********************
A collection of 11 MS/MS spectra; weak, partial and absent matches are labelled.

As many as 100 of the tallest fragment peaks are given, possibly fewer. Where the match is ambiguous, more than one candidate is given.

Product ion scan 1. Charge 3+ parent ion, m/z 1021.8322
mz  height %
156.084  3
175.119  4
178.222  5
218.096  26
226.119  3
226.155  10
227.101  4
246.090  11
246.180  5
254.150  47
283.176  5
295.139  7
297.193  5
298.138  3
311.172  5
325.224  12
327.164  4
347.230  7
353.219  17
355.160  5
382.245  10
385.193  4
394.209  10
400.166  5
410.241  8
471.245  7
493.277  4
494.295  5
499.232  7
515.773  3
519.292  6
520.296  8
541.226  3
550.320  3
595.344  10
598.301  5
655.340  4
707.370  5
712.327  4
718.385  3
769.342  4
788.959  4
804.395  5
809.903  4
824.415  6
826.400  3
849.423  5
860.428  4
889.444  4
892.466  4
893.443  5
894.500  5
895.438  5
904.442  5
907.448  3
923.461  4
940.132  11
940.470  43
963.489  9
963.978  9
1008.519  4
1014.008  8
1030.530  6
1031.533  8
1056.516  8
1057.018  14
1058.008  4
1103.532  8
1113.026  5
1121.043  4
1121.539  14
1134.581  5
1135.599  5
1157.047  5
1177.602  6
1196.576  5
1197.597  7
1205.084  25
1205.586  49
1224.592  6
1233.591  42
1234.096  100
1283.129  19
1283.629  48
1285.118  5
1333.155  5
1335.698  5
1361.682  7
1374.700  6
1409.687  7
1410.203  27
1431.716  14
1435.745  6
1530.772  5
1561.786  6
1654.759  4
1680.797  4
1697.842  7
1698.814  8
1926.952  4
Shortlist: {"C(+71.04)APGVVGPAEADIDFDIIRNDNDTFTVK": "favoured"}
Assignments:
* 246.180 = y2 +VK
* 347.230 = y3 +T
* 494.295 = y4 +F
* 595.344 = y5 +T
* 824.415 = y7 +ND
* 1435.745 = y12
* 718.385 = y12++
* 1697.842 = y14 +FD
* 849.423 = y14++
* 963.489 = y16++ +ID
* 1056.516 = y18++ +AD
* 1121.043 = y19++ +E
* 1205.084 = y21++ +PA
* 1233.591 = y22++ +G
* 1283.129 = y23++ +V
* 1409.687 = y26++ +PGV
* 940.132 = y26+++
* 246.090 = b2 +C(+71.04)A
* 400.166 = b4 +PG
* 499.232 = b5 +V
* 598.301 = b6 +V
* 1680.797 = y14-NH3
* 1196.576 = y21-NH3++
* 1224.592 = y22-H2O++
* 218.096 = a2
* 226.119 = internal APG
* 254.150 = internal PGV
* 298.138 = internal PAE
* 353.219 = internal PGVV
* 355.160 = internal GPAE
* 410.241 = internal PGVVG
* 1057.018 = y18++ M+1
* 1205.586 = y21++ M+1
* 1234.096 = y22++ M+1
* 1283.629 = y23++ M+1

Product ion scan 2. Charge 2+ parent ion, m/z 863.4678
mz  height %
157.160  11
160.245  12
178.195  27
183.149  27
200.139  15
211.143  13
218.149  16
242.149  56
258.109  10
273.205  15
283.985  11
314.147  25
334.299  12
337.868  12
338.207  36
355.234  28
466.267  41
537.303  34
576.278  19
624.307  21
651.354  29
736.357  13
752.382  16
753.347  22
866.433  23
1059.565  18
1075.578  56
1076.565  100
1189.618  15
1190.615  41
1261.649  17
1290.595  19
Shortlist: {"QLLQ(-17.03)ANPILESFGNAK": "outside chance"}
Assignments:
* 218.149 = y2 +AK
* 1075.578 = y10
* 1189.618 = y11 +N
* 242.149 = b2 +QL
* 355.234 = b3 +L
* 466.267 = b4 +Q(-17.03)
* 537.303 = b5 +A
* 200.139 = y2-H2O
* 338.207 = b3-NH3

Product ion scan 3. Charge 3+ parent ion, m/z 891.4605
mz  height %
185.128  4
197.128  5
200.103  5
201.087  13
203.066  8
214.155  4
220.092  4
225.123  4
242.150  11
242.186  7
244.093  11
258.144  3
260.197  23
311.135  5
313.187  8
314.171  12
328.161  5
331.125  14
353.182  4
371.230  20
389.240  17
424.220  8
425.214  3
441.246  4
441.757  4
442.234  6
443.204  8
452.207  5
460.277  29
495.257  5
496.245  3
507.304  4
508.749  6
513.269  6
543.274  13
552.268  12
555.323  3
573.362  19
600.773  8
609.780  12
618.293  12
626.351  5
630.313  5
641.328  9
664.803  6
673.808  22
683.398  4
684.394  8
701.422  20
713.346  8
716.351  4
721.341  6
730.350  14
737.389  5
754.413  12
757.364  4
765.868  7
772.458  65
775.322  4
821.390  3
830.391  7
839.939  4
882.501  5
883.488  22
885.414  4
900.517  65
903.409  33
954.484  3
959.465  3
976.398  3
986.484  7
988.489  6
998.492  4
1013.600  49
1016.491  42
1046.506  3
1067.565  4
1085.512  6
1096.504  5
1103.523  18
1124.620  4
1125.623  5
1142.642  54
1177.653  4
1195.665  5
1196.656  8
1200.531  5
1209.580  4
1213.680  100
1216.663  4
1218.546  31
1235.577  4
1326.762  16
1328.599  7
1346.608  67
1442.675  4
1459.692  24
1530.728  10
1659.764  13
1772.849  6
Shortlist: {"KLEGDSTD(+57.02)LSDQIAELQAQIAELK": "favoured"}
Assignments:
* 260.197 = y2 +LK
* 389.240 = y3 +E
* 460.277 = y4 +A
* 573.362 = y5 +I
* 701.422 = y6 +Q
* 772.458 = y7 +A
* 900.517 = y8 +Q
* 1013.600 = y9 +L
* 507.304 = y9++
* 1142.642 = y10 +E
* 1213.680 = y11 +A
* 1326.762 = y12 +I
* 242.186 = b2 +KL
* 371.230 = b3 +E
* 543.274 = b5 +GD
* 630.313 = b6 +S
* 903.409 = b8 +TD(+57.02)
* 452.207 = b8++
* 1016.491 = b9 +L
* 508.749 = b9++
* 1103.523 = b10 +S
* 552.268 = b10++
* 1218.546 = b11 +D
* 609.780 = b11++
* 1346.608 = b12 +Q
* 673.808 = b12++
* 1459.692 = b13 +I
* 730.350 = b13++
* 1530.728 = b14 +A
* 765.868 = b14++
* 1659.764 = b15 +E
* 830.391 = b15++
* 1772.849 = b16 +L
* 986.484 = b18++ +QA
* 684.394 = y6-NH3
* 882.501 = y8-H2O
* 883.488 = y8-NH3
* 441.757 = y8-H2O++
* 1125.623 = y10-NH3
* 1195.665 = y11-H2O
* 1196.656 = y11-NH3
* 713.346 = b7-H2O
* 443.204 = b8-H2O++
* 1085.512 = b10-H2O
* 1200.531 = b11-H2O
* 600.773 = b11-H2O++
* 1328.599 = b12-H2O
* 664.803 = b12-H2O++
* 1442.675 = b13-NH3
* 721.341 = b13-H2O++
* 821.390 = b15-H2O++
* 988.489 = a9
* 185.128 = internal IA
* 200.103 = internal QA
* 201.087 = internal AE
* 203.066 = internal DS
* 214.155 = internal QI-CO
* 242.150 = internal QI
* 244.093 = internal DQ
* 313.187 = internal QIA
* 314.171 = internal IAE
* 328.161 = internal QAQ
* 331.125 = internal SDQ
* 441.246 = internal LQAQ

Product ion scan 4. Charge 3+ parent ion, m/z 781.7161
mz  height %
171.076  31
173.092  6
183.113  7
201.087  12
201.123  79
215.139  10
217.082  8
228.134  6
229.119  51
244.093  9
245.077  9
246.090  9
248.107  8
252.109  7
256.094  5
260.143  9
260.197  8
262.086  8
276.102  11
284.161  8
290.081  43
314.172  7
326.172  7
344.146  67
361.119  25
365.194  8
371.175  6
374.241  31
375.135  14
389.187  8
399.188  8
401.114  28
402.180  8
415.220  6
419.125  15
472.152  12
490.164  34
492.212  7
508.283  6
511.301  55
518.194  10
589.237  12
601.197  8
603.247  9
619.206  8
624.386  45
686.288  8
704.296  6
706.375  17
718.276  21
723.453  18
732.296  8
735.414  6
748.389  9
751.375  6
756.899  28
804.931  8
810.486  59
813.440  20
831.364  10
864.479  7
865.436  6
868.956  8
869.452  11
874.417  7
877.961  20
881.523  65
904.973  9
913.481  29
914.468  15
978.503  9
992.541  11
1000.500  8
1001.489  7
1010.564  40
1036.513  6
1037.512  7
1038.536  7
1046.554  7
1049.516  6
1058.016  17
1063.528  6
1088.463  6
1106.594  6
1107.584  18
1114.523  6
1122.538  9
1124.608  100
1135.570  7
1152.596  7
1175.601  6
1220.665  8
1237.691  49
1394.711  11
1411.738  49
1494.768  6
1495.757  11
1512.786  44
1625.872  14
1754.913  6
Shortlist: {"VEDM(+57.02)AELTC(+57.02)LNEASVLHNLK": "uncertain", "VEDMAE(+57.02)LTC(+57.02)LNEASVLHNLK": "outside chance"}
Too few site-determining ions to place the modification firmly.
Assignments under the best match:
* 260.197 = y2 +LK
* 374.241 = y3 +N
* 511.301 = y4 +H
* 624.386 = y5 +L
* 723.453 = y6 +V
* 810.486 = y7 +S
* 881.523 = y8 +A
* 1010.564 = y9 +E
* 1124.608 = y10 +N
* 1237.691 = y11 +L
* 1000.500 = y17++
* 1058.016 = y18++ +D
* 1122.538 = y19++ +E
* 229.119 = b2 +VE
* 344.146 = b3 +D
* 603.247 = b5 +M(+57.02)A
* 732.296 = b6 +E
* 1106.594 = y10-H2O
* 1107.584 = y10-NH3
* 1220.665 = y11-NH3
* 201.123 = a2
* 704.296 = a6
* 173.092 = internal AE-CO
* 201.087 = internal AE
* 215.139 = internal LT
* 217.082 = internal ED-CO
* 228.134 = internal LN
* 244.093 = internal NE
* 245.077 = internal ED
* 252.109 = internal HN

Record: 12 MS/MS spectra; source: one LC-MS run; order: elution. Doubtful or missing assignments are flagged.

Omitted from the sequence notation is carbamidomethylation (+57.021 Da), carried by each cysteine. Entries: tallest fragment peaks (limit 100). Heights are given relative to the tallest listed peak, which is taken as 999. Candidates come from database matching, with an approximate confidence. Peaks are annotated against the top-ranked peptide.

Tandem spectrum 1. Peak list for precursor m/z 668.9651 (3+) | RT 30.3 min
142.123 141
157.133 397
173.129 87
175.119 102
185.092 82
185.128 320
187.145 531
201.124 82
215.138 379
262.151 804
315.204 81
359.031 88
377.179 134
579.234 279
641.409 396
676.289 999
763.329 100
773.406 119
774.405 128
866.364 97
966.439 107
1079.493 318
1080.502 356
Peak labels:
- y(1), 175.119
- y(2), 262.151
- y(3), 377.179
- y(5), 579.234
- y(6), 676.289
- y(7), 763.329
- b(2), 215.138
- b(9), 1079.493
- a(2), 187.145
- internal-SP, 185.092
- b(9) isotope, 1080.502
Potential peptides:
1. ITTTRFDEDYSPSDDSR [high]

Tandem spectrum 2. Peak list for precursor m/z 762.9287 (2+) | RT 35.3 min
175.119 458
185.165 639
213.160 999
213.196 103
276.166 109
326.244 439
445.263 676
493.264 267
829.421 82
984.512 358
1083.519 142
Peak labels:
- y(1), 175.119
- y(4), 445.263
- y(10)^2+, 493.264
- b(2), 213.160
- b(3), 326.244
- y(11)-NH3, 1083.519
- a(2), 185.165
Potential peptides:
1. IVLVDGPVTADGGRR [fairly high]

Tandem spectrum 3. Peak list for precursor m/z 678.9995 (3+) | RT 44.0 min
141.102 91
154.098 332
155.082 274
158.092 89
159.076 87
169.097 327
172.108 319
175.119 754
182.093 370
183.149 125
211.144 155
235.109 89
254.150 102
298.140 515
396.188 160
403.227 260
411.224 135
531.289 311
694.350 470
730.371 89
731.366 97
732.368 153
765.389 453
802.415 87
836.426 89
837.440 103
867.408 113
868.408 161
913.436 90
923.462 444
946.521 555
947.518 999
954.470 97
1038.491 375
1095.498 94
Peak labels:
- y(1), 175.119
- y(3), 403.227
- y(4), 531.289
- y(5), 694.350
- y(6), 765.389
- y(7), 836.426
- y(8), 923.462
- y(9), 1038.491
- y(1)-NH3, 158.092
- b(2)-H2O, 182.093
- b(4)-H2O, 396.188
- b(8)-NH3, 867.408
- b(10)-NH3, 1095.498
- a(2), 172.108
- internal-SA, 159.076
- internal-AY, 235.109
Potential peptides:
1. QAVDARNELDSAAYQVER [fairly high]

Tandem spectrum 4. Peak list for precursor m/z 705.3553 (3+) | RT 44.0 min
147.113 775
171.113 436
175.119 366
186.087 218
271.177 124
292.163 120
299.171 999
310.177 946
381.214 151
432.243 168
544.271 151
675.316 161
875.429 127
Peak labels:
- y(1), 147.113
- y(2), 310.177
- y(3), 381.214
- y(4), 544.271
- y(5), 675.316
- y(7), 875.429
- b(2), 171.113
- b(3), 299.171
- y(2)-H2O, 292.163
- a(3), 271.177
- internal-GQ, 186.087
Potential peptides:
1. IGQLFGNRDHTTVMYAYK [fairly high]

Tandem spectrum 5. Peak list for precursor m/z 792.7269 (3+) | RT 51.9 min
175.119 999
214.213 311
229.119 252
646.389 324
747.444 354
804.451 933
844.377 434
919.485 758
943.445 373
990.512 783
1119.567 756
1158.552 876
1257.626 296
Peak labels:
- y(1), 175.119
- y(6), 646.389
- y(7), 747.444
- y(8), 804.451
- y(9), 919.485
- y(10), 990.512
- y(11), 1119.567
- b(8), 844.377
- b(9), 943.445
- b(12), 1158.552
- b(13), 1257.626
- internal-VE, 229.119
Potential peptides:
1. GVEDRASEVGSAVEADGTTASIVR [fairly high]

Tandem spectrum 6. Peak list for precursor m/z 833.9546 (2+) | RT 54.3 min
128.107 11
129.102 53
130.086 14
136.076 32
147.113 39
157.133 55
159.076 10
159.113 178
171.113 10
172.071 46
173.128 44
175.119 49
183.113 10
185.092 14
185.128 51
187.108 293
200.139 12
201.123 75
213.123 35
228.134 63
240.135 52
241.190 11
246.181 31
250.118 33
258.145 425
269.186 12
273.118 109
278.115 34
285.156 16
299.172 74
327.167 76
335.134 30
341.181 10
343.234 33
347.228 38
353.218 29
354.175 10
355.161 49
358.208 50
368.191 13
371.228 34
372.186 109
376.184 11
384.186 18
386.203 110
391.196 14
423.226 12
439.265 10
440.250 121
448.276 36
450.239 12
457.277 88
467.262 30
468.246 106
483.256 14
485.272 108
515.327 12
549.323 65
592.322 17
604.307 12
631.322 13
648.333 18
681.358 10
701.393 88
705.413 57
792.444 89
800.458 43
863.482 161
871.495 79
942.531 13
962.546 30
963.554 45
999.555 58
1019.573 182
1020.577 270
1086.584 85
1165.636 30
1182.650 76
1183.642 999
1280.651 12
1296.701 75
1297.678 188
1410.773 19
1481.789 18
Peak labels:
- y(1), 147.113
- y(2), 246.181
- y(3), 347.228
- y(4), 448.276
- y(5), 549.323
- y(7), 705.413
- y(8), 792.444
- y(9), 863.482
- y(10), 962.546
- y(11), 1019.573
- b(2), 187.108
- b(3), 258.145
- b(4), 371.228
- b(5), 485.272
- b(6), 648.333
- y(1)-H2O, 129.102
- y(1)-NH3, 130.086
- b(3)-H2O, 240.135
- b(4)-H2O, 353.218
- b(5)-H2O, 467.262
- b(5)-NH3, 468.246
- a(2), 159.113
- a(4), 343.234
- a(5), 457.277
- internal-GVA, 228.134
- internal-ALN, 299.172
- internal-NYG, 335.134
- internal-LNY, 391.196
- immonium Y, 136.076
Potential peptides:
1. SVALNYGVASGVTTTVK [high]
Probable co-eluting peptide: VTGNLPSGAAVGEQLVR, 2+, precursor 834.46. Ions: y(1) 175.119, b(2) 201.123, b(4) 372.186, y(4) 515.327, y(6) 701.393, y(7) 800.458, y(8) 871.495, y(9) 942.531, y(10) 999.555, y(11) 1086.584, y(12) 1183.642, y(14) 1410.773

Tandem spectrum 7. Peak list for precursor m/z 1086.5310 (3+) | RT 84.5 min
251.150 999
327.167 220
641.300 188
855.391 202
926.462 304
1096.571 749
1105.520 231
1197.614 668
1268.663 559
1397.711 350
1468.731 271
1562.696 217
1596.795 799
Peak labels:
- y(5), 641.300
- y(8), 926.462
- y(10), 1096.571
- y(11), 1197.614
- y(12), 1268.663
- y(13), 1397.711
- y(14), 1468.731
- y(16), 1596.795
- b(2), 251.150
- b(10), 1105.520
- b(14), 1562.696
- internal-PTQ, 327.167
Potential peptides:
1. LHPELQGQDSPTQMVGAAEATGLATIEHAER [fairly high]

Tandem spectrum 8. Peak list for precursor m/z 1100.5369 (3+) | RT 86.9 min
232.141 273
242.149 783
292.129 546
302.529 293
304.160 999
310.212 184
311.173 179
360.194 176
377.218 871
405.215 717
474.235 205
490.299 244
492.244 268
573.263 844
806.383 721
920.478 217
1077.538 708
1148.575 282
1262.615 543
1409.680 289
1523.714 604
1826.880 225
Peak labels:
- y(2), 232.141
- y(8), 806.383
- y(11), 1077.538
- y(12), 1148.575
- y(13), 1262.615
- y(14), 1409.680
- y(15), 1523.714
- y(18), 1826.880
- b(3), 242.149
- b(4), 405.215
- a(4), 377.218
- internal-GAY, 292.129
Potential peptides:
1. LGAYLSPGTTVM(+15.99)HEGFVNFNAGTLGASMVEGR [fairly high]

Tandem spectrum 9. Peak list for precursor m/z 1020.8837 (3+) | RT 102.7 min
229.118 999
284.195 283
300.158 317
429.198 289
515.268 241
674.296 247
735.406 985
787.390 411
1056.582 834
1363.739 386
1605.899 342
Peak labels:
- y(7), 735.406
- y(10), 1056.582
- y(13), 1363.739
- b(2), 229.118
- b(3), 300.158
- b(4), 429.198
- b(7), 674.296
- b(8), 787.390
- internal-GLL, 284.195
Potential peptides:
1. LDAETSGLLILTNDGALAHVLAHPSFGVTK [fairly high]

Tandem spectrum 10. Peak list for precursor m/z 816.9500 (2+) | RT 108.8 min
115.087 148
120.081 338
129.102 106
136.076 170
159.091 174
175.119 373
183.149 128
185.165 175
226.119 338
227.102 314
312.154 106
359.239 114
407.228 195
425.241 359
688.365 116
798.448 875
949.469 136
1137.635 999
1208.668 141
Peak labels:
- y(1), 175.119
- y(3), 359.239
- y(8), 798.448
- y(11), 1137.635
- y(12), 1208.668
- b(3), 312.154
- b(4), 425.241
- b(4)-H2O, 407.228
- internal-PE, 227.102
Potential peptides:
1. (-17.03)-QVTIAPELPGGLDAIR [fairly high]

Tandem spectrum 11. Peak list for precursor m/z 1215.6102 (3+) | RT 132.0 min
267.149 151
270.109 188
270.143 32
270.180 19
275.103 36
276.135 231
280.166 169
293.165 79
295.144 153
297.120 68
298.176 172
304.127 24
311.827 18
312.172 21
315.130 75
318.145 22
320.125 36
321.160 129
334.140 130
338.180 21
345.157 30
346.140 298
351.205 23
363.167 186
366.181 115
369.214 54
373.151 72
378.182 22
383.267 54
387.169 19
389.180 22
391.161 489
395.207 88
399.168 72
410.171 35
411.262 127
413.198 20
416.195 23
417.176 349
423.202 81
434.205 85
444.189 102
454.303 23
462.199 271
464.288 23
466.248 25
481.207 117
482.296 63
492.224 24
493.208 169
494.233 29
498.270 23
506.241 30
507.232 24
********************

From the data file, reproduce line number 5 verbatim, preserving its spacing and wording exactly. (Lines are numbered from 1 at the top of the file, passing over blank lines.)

156.084  3